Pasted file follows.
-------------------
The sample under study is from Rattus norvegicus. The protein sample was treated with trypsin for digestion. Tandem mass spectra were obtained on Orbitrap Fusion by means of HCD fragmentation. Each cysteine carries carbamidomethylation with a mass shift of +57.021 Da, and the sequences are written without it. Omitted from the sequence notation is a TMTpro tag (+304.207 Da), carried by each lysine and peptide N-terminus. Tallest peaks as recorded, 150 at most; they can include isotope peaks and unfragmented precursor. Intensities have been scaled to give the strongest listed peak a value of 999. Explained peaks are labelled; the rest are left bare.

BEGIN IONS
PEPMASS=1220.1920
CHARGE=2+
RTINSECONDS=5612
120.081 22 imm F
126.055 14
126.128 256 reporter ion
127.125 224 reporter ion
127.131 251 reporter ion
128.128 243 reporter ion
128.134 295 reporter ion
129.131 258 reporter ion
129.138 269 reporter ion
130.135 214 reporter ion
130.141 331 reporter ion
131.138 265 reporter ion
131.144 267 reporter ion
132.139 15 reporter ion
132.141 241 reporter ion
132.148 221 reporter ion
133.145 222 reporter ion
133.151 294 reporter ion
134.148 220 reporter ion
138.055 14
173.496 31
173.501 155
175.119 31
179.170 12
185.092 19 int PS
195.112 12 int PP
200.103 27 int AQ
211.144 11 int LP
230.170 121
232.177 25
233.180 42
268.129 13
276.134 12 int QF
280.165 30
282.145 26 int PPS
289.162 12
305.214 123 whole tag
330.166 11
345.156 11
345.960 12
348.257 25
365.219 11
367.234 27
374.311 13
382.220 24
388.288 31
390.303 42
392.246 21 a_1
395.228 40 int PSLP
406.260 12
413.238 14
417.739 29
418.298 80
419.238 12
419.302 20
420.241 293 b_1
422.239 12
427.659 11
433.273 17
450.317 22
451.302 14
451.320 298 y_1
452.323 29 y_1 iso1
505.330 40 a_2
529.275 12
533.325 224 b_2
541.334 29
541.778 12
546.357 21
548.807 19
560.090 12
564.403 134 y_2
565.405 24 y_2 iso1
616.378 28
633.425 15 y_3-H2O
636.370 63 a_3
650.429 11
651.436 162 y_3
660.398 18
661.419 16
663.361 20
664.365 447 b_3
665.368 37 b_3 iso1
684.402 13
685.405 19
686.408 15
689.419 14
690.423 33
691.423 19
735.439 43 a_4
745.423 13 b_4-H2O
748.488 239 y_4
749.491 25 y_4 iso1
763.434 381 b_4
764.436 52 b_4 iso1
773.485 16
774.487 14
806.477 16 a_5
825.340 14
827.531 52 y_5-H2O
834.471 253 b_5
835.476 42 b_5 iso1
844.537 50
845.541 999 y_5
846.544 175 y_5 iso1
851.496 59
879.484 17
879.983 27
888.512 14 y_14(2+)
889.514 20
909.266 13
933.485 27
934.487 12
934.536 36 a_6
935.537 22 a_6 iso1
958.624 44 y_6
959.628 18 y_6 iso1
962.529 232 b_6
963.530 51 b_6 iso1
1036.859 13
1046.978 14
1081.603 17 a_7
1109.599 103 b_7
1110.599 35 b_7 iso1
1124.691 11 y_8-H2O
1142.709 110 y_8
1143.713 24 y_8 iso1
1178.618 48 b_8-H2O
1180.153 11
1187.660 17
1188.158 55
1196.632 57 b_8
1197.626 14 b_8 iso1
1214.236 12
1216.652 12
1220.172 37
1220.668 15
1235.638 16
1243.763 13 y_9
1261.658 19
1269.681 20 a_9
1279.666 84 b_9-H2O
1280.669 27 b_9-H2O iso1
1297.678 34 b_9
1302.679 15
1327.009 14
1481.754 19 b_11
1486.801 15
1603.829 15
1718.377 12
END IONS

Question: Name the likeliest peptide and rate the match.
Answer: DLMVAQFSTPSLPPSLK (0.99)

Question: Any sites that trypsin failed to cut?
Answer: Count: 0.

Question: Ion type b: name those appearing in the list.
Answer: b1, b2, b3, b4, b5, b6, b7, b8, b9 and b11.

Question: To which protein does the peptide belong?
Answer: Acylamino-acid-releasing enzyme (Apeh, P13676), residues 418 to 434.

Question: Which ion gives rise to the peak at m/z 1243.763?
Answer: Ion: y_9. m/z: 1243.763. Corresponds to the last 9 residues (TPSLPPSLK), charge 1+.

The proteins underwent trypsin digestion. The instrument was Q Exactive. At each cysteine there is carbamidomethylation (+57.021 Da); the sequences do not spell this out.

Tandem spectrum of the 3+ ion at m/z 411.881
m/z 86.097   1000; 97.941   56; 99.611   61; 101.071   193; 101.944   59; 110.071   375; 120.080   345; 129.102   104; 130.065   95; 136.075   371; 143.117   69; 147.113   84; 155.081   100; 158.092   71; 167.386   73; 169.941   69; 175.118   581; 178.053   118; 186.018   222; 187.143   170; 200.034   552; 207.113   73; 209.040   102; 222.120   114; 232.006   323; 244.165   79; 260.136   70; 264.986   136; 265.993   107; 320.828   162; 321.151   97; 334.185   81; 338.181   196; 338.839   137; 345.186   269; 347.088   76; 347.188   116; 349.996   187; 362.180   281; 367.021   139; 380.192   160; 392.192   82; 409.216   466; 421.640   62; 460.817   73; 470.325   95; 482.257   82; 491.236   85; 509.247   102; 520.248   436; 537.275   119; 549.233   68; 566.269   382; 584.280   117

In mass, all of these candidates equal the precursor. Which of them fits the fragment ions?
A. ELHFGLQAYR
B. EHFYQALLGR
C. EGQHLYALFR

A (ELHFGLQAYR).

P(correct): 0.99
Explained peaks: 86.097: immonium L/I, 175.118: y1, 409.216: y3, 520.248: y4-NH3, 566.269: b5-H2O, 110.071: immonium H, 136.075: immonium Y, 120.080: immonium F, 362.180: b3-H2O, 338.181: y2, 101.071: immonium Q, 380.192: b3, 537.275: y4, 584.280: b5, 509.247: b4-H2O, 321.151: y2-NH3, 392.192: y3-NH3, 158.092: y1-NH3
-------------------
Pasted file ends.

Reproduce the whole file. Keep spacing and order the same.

The sample under study is from Rattus norvegicus. The protein sample was treated with trypsin for digestion. Tandem mass spectra were obtained on Orbitrap Fusion by means of HCD fragmentation. Each cysteine carries carbamidomethylation with a mass shift of +57.021 Da, and the sequences are written without it. Omitted from the sequence notation is a TMTpro tag (+304.207 Da), carried by each lysine and peptide N-terminus. Tallest peaks as recorded, 150 at most; they can include isotope peaks and unfragmented precursor. Intensities have been scaled to give the strongest listed peak a value of 999. Explained peaks are labelled; the rest are left bare.

BEGIN IONS
PEPMASS=1220.1920
CHARGE=2+
RTINSECONDS=5612
120.081 22 imm F
126.055 14
126.128 256 reporter ion
127.125 224 reporter ion
127.131 251 reporter ion
128.128 243 reporter ion
128.134 295 reporter ion
129.131 258 reporter ion
129.138 269 reporter ion
130.135 214 reporter ion
130.141 331 reporter ion
131.138 265 reporter ion
131.144 267 reporter ion
132.139 15 reporter ion
132.141 241 reporter ion
132.148 221 reporter ion
133.145 222 reporter ion
133.151 294 reporter ion
134.148 220 reporter ion
138.055 14
173.496 31
173.501 155
175.119 31
179.170 12
185.092 19 int PS
195.112 12 int PP
200.103 27 int AQ
211.144 11 int LP
230.170 121
232.177 25
233.180 42
268.129 13
276.134 12 int QF
280.165 30
282.145 26 int PPS
289.162 12
305.214 123 whole tag
330.166 11
345.156 11
345.960 12
348.257 25
365.219 11
367.234 27
374.311 13
382.220 24
388.288 31
390.303 42
392.246 21 a_1
395.228 40 int PSLP
406.260 12
413.238 14
417.739 29
418.298 80
419.238 12
419.302 20
420.241 293 b_1
422.239 12
427.659 11
433.273 17
450.317 22
451.302 14
451.320 298 y_1
452.323 29 y_1 iso1
505.330 40 a_2
529.275 12
533.325 224 b_2
541.334 29
541.778 12
546.357 21
548.807 19
560.090 12
564.403 134 y_2
565.405 24 y_2 iso1
616.378 28
633.425 15 y_3-H2O
636.370 63 a_3
650.429 11
651.436 162 y_3
660.398 18
661.419 16
663.361 20
664.365 447 b_3
665.368 37 b_3 iso1
684.402 13
685.405 19
686.408 15
689.419 14
690.423 33
691.423 19
735.439 43 a_4
745.423 13 b_4-H2O
748.488 239 y_4
749.491 25 y_4 iso1
763.434 381 b_4
764.436 52 b_4 iso1
773.485 16
774.487 14
806.477 16 a_5
825.340 14
827.531 52 y_5-H2O
834.471 253 b_5
835.476 42 b_5 iso1
844.537 50
845.541 999 y_5
846.544 175 y_5 iso1
851.496 59
879.484 17
879.983 27
888.512 14 y_14(2+)
889.514 20
909.266 13
933.485 27
934.487 12
934.536 36 a_6
935.537 22 a_6 iso1
958.624 44 y_6
959.628 18 y_6 iso1
962.529 232 b_6
963.530 51 b_6 iso1
1036.859 13
1046.978 14
1081.603 17 a_7
1109.599 103 b_7
1110.599 35 b_7 iso1
1124.691 11 y_8-H2O
1142.709 110 y_8
1143.713 24 y_8 iso1
1178.618 48 b_8-H2O
1180.153 11
1187.660 17
1188.158 55
1196.632 57 b_8
1197.626 14 b_8 iso1
1214.236 12
1216.652 12
1220.172 37
1220.668 15
1235.638 16
1243.763 13 y_9
1261.658 19
1269.681 20 a_9
1279.666 84 b_9-H2O
1280.669 27 b_9-H2O iso1
1297.678 34 b_9
1302.679 15
1327.009 14
1481.754 19 b_11
1486.801 15
1603.829 15
1718.377 12
END IONS

Question: Name the likeliest peptide and rate the match.
Answer: DLMVAQFSTPSLPPSLK (0.99)

Question: Any sites that trypsin failed to cut?
Answer: Count: 0.

Question: Ion type b: name those appearing in the list.
Answer: b1, b2, b3, b4, b5, b6, b7, b8, b9 and b11.

Question: To which protein does the peptide belong?
Answer: Acylamino-acid-releasing enzyme (Apeh, P13676), residues 418 to 434.

Question: Which ion gives rise to the peak at m/z 1243.763?
Answer: Ion: y_9. m/z: 1243.763. Corresponds to the last 9 residues (TPSLPPSLK), charge 1+.

The proteins underwent trypsin digestion. The instrument was Q Exactive. At each cysteine there is carbamidomethylation (+57.021 Da); the sequences do not spell this out.

Tandem spectrum of the 3+ ion at m/z 411.881
m/z 86.097   1000; 97.941   56; 99.611   61; 101.071   193; 101.944   59; 110.071   375; 120.080   345; 129.102   104; 130.065   95; 136.075   371; 143.117   69; 147.113   84; 155.081   100; 158.092   71; 167.386   73; 169.941   69; 175.118   581; 178.053   118; 186.018   222; 187.143   170; 200.034   552; 207.113   73; 209.040   102; 222.120   114; 232.006   323; 244.165   79; 260.136   70; 264.986   136; 265.993   107; 320.828   162; 321.151   97; 334.185   81; 338.181   196; 338.839   137; 345.186   269; 347.088   76; 347.188   116; 349.996   187; 362.180   281; 367.021   139; 380.192   160; 392.192   82; 409.216   466; 421.640   62; 460.817   73; 470.325   95; 482.257   82; 491.236   85; 509.247   102; 520.248   436; 537.275   119; 549.233   68; 566.269   382; 584.280   117

In mass, all of these candidates equal the precursor. Which of them fits the fragment ions?
A. ELHFGLQAYR
B. EHFYQALLGR
C. EGQHLYALFR

A (ELHFGLQAYR).

P(correct): 0.99
Explained peaks: 86.097: immonium L/I, 175.118: y1, 409.216: y3, 520.248: y4-NH3, 566.269: b5-H2O, 110.071: immonium H, 136.075: immonium Y, 120.080: immonium F, 362.180: b3-H2O, 338.181: y2, 101.071: immonium Q, 380.192: b3, 537.275: y4, 584.280: b5, 509.247: b4-H2O, 321.151: y2-NH3, 392.192: y3-NH3, 158.092: y1-NH3